Like Peirce, Bucky construed the universe in teleological terms. Life was an antientropic principle in a universe that was otherwise entropic. But ‘life’ is yet another problematic term whose difficulties are focused upon a crucial issues: mankind’s conscious awareness and, qua man, his teleological intentions that serve his / her flourishing. What is entropic is not merely what, in Newtonian terms, ‘runs down’, but is a resistance that the antientropic meets with. The notion of ‘work’ implicitly embraces this concept and introduces another key differentiation: between a tendency toward what is vegetable in contrast with what tends toward enhanced consciousness. At the balance point is the age-old issue of animality, viz., instinct, desire, impulse, sociality and the like – an issue dealt with at length by Alasdair MacIntyre in After Virtue (3rd ed. 2007). The notion is ancient and fundamental to all esoteric traditions and is perhaps most explicitly dealt with by George Gurdjieff. However, it is fascinating to examine how this issue is framed at the beginning of the modern, secular period, e.g., with someone like Lord Shaftesbury, who is concerned with an ‘architecture of the soul’ and how a more rather than less desirable architecture is to be cultivated. MacIntyre, too, is deeply impressive in how he frames the issue in terms of morality and virtue whilst avoiding religious concerns.This ‘work’ is a fifth principle attributable to our tetrahedron that is subtley different from the fourth. It belongs to Peirce’s Thirdness and, at this point, all potentially confusing notions of first, second or whatever have to be dumped. We reach a point of concern with what one does after getting out of bed in the morning. It’s that simple.
We dream and awake to face the day. During that day the architect frames this entire body of concerns within a discursive tradition whose principal concerns are largely pragmatic. But that tradition has its ghosts who stand over one’s shoulder, subliminally influencing values, concerns and decisions made. And the notion of ‘frozen music’ is highly likely to arise, in one manner or another, as number, ratio or algorithm, as proportion, flow, harmony, elegance of form …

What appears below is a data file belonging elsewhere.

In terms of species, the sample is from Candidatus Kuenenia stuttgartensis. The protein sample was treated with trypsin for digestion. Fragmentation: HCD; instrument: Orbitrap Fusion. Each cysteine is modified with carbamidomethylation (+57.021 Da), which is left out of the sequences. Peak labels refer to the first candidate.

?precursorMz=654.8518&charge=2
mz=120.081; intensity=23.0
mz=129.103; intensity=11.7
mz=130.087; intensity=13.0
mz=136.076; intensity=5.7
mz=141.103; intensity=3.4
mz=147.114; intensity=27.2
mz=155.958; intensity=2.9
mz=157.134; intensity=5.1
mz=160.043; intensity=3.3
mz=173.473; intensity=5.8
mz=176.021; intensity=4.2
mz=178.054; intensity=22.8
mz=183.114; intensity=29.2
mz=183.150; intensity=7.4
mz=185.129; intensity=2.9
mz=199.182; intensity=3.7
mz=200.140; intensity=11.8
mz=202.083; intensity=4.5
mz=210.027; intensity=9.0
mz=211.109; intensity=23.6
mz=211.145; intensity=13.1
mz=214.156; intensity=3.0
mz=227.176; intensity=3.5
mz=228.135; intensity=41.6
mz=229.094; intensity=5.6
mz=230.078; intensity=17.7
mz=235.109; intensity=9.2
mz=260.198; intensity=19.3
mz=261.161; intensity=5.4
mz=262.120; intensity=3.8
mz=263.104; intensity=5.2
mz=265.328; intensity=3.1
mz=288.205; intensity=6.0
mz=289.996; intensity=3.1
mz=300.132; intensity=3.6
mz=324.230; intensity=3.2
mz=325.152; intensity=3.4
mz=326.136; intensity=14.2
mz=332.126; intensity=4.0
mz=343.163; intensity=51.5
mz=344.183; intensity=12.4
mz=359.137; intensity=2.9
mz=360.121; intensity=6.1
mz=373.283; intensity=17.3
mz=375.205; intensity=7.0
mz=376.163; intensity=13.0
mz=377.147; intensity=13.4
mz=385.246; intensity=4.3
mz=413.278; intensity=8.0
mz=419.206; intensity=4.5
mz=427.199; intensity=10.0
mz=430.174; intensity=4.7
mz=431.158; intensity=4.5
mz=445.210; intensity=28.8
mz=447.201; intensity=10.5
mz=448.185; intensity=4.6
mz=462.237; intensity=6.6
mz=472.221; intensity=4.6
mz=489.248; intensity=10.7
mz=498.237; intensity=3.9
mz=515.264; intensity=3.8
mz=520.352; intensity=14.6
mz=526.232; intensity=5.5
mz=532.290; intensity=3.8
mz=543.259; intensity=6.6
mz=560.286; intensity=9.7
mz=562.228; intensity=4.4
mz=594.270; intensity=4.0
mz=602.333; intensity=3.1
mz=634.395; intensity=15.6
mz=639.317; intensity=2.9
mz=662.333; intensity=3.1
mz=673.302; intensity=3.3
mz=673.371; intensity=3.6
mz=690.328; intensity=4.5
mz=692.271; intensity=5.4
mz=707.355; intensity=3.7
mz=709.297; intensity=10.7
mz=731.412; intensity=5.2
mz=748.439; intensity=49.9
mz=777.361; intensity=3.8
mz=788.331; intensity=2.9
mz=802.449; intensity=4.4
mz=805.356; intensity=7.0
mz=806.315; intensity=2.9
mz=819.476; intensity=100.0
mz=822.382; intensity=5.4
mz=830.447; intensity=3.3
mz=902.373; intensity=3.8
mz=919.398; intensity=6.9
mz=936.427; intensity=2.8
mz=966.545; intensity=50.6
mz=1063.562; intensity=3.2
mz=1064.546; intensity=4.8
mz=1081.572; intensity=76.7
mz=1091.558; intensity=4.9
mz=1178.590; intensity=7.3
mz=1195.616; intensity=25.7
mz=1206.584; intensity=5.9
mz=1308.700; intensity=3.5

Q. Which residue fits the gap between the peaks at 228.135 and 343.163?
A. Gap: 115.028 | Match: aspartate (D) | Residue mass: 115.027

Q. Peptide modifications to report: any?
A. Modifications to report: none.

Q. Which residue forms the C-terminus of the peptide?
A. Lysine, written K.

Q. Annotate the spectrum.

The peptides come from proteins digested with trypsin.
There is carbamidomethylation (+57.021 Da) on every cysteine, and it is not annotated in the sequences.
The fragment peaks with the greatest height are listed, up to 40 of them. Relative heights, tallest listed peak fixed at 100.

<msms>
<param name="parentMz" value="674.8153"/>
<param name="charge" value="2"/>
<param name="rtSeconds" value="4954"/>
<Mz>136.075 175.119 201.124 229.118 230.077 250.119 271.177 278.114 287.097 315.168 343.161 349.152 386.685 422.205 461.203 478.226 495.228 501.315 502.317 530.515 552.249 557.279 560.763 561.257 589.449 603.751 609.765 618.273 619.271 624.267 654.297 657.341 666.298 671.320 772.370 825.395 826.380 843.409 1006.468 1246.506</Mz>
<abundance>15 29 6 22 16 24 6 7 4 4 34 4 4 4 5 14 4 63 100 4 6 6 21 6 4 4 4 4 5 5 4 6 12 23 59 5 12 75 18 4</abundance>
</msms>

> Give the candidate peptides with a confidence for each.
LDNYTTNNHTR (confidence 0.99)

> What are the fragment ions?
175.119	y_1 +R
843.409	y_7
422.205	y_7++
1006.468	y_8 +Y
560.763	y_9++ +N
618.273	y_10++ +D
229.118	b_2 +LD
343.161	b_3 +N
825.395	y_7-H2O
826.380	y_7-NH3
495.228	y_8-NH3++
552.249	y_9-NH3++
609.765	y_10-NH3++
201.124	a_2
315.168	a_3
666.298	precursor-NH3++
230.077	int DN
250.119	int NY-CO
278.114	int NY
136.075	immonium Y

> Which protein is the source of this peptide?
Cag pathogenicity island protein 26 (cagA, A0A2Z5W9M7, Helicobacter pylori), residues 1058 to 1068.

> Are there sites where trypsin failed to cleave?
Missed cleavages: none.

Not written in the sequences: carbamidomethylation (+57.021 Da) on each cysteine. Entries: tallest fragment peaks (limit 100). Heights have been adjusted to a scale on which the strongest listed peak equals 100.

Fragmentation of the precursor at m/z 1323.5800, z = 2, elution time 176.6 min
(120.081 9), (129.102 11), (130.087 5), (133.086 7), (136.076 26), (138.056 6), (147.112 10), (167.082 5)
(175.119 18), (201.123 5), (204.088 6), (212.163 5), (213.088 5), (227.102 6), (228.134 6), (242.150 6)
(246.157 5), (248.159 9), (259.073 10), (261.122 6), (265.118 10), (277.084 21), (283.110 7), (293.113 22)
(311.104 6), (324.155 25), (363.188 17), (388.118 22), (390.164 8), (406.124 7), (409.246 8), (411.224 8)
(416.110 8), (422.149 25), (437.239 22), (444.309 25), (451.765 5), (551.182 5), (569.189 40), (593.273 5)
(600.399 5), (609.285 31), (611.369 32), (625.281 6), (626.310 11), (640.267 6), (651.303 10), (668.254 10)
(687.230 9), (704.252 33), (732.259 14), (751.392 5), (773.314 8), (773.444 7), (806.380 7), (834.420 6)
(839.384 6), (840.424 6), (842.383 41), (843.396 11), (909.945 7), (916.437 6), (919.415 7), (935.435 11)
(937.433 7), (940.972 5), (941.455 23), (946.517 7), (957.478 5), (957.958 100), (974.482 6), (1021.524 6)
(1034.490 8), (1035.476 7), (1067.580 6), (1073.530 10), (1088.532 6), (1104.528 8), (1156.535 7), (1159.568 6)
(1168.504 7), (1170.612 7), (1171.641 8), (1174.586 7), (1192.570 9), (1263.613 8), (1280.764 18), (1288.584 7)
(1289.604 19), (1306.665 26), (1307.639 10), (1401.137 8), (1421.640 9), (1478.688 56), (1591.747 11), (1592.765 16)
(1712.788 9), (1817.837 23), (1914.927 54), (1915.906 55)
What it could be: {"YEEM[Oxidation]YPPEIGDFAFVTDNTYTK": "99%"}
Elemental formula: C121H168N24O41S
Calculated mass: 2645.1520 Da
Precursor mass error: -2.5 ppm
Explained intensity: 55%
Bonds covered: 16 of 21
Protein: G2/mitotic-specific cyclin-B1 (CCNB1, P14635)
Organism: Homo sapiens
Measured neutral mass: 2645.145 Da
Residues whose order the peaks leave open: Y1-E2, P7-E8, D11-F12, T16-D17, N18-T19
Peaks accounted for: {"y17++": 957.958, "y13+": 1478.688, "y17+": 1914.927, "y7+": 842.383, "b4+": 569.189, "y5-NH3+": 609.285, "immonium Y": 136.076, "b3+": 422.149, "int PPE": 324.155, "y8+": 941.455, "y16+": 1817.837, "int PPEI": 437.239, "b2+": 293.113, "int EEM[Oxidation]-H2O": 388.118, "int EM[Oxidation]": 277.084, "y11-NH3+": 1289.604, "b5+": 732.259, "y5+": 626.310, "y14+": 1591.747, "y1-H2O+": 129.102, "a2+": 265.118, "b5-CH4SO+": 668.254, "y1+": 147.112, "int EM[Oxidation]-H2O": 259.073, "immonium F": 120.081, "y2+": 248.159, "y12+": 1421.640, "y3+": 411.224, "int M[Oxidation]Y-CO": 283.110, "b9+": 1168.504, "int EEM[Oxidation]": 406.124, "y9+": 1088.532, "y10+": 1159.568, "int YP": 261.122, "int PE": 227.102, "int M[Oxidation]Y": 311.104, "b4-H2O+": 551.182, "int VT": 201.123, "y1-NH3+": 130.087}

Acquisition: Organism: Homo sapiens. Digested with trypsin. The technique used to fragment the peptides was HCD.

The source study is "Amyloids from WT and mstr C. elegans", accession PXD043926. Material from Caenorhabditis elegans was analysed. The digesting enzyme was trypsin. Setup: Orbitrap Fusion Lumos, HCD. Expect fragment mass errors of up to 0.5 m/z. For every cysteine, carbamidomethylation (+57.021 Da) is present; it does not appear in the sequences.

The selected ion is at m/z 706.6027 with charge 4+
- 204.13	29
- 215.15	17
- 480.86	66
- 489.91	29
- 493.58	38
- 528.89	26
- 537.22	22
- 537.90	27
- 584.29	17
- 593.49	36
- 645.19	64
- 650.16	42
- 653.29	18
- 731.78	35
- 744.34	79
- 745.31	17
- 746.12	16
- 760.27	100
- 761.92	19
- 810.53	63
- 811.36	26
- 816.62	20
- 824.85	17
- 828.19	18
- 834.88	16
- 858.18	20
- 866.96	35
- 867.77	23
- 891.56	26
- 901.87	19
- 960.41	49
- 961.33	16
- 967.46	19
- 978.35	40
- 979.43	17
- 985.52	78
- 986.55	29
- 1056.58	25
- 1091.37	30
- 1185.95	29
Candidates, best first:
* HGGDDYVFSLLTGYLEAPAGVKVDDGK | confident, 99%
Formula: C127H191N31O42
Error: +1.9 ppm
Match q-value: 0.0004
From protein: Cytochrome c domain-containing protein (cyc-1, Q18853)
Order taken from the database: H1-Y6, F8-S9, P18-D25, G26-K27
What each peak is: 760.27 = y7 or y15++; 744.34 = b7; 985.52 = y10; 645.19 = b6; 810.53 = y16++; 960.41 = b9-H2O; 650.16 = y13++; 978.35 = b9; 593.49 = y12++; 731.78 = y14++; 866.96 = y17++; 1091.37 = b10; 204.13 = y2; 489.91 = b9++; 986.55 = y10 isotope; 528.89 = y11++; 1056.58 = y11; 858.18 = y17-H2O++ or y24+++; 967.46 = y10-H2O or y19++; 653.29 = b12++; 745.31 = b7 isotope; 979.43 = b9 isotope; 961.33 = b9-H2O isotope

All too often, however, the ghost is an umpteenth-hand voice influencing prejudice and superstition. Numbers, symmetries and ratios (such as the Golden Mean) are introduced as a form of naive magic: ‘If I employ these, they might give me access to harmonious beauty, impact, success …’ There is a failure to recognise that one is merely dealing with hollow symbols, not active substance. The outcome may be impressive, but remains a mix of parody and perhaps farce, especially since, if we live in a universe of number, we are already, phenomenologically and by definition, of number as well as in it. To knowingly use number within the framework of Miesian living tasks almost certainly makes more sense than to merely represent it – in which sense the meaning of harmony and accord is enabled to penetrate deeply into the depths of one’s being. It’s not enough to symbolically express the belief that ‘all discrete and visible phenomena depend upon a hidden substratum and result from the imposition of numerical limits upon a infinite continuum’; one has to explore and live that reality. Otherwise, so what …?
It is here that we meet with another kind of threeness of a kind that Shaftesbury might have recognised: the mystery of abductive creativity resulting from musement; the equal mystery of a discriminatory capability rooted in obscurity overlaid by sentiment and prevailing tastes coloured by a tradition of conspicuous consumption (cf. Veblen) and potlatch (cf. Bataille), yet able to make judgments regarding relative goodness; and the problematic of character.
One can’t give direct symbolic form to these issues. Kabbalistically, they are simply references to the three pillars – a knowledge that, in itself, is interesting but, again, hollow. Architecture, in other words, may be interesting, but it might be that being an architect is a more intriguing and challenging topic of concern.